More than 50 Malibu residents blasted plans for the proposed Rancho Malibu Hotel Wednesday and called on the city to look at the bigger picture of the potential impact on the Civic Center area and the future of Malibu.
The hearing was meant to gather input for a draft environmental report, which will be prepared and eventually opened up to more comment by as early as this summer.
Dan Gira, a consultant from AMEC who is preparing the draft EIR, led the hearing, which at times grew heated as speakers highlighted worries over traffic, public safety, wastewater and cultural resources.
"We’re aware there is a substantial amount of proposed development, especially in the Civic Center area. There are a number projects that are pending. We will be paying special attention to the cumulative effect, especially from this project," Gira said.
One of the project's developers, Richard Weintraub, said he believes the project will be the single largest economic generators in the city's history, but he declined to give specifics.
"We’re not looking to hide anything here. We’re not here to disrespect anything here ... I have fought like hell to hold on to this property," Weintraub said.
He added that he understands the concerns about traffic, public safety and water.
"I remember that traffic in the summer since I can remember has always been gridlocked. In the 50s it was gridlocked in August and it doesn’t have that much to do with the hotel," Weintraub said.
The hearing also sought to gather comments on whether the draft EIR should outline the project’s potential alternatives, including:
- The construction of a garden hotel, which would reduce the number of condominiums and increase the number of rooms in the main hotel.
- Decrease the size of the spa, retail and other facilities.
- Use the area for a commercial shopping complex.
Before public comment portion of the meeting started, Hans Laetz, a journalist and recent city council candidate, called the notice of preparation for the public scoping meeting into question.
"This time table beginning with this meeting is rushed and inappropriate," Laetz said.
He called on the city to take its time with the project so that locals have a chance to weigh in.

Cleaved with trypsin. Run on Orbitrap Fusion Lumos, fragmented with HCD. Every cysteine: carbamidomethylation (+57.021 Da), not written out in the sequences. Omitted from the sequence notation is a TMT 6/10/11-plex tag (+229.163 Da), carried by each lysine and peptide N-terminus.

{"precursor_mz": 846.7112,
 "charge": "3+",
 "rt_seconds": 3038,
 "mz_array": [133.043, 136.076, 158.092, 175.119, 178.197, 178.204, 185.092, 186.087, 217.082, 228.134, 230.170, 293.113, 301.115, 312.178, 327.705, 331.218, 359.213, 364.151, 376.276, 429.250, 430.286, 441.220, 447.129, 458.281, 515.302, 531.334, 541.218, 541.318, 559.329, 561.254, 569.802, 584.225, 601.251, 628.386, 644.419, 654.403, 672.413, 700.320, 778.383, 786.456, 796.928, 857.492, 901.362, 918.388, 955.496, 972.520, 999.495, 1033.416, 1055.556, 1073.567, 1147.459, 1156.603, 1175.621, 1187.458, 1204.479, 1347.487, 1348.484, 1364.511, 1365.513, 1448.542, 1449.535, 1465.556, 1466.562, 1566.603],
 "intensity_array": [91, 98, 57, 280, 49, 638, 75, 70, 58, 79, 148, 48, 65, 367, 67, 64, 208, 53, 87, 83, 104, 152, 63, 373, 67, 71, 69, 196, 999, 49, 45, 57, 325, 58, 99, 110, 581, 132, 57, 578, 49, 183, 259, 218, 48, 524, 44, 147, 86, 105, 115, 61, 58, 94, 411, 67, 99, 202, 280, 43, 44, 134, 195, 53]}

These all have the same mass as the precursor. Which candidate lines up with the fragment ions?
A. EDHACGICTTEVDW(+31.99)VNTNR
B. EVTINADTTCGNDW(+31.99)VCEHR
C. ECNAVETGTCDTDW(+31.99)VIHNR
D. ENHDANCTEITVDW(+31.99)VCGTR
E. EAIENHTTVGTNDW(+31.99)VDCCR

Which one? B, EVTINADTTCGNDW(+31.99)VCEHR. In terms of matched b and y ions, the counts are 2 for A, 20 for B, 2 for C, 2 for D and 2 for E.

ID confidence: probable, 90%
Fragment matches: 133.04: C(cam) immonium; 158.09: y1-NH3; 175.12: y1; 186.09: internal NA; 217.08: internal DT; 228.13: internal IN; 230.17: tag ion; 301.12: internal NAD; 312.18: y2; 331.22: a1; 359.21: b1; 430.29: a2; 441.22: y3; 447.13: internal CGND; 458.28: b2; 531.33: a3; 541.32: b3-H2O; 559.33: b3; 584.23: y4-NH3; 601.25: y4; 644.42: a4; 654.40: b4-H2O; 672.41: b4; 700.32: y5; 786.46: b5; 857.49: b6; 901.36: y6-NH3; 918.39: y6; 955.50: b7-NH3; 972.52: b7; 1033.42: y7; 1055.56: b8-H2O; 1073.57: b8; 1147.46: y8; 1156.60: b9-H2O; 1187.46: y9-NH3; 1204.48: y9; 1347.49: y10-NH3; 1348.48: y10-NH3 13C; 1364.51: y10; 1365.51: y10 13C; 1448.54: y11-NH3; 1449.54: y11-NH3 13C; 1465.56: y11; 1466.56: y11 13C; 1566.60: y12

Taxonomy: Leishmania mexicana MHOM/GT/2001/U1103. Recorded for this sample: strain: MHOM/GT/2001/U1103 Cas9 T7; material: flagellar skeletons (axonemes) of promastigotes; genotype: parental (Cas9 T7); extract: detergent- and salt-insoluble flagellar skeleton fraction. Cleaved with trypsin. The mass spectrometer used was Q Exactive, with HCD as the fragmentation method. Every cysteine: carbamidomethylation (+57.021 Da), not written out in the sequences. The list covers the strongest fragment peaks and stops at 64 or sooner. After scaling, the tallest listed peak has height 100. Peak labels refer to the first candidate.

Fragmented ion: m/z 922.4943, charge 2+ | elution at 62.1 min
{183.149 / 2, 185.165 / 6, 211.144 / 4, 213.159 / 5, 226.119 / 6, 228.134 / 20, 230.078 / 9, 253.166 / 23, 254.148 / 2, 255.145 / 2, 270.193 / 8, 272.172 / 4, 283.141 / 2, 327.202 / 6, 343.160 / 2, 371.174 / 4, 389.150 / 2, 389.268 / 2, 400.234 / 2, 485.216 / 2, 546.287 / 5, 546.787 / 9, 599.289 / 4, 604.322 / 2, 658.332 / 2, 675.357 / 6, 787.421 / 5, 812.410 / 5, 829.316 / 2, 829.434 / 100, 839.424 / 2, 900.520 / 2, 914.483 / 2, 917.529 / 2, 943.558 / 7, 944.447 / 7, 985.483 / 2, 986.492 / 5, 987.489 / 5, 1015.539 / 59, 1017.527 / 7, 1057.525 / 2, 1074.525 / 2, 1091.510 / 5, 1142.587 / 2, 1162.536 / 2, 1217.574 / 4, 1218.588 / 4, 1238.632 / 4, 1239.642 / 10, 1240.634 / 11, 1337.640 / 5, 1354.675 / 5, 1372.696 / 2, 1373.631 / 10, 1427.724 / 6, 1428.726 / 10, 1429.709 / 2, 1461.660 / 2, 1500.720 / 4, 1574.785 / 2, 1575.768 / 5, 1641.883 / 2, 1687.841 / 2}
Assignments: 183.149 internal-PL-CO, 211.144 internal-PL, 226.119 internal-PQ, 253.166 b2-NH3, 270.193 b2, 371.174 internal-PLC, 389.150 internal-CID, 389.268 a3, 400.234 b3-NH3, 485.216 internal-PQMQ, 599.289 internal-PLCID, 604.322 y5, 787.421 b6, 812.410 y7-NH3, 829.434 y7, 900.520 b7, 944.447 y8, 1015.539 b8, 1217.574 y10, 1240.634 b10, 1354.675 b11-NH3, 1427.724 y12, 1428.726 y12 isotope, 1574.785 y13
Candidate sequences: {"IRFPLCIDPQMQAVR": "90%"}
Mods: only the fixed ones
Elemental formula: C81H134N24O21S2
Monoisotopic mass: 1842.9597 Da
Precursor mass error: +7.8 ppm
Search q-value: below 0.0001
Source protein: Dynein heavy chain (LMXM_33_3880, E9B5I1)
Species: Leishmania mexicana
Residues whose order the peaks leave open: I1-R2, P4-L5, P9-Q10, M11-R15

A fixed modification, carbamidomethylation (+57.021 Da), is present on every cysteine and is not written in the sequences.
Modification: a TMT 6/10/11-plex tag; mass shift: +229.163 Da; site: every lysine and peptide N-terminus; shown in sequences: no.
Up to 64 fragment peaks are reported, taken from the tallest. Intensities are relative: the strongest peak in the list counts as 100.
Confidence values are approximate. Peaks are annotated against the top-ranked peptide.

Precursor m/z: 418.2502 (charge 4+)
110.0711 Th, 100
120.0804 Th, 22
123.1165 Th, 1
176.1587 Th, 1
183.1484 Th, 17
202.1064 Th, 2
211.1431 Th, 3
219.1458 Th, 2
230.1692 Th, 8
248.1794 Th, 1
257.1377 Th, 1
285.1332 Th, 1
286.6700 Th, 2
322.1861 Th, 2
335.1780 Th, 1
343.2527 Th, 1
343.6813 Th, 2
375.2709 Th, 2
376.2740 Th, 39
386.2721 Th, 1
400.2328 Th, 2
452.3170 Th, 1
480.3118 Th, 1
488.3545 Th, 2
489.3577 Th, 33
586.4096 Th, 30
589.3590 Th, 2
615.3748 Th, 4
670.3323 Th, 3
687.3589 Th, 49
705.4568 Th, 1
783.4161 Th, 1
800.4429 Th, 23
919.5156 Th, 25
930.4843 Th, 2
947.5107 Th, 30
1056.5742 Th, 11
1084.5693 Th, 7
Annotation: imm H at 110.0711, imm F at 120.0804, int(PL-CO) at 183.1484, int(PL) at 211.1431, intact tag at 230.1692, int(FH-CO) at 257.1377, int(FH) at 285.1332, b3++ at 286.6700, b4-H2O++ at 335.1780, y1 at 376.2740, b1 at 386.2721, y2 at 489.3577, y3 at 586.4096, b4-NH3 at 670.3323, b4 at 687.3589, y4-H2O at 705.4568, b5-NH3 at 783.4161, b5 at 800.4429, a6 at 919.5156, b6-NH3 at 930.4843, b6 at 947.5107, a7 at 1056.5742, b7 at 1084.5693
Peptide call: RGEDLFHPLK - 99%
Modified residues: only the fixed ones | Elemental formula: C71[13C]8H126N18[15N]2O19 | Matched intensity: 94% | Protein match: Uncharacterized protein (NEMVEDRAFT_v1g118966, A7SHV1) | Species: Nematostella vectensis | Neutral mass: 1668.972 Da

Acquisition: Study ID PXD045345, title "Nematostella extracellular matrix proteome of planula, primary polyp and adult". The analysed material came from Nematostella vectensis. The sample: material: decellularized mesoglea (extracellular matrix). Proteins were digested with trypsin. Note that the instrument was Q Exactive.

Comments can be made on what should be included in the draft EIR until June 4.
Jo Ruggles expressed concerns about the potential cultural resources on the site and impacts to traffic locally and regionally.
David Paul Dominguez, who expressed affiliation with the Chumash, said that the tribe should be involved.
"It's cultural sensitivity to us Chumash people, that is the last area on that bluff point overlooking that main village site," Dominguez said.
Gira said several studies have been completed on the cultural resources, and that an additional one is in the works.
Mati Waiya, who was recently appointed to the Native American Cultural Resources Advisory Committee, also expressed concern.
"Malibu needs to wake up and respect and honor the regulations of Chumash. Our dead are under your home. Thousands of them are buried here," Waiya said. "We have to stand together on this. We’re in it together. This is our home and we’ve got to take care of it."
Gira thanked all speakers for their comments.
"We will give every due respect to the Native American community," Gira said.
Jae Flora-Katz said that she is concerned about the impact the hotel could have on traffic during an evacuation because of a fire.
"It is extremely dangerous," Flora-Katz said.
Gira said he will be contacting the fire department as part of the study.
Susan Tellem said she wants water issues investigated.
"I think we have to look at water and traffic and public safety impact," Tellem said.
Former City Councilman Jefferson Wagner said he does not think the project's proposed 500,000 gallon water tank is enough to protect the property and nearby areas during an emergency.
"You’re looking at the potential of a 3 million tank for a project of this size," Wagner siad.
Several residents also mentioned the issue of how to deal with the amount of wastewater from the proposed project.
Malibu Planning Commissioner John Mazza said he wants the EIR to include up-to-date numbers of how much water the city is allowed to discharge.
“Is the EIR going to address the fact that No. 1 where do they get the water and No. 2 how do they get rid of it? How does it affect the ability to develop other [areas]?” Mazza said.
Gira said he has personally read the city's staff reports on the proposed wastewater treatment center, and will include those questions and more in the study.
Several people also asked for the impact of traffic to be analyzed, especially in light of the large number of proposed development coming to Malibu, including Whole Foods, the addition of an extension campus and other projects.
Steve Uhring said he wants to make sure current technology is used to generate accurate traffic counts.
"You’re going to create a parking lot in the Civic Center," Uhring said.
Andy Lyon said he wants a bigger picture traffic study.
"I think the city of Malibu needs to do one major traffic study for all of these projects right now," Lyon said.
Gira said the city is considering a traffic report currently. Story poles, which are used to assess the visual impact of a project, are expected to be put up soon, he added.
Many more residents spoke during the two-hour hearing. If we left you out, feel free to leave your perspective in the comments.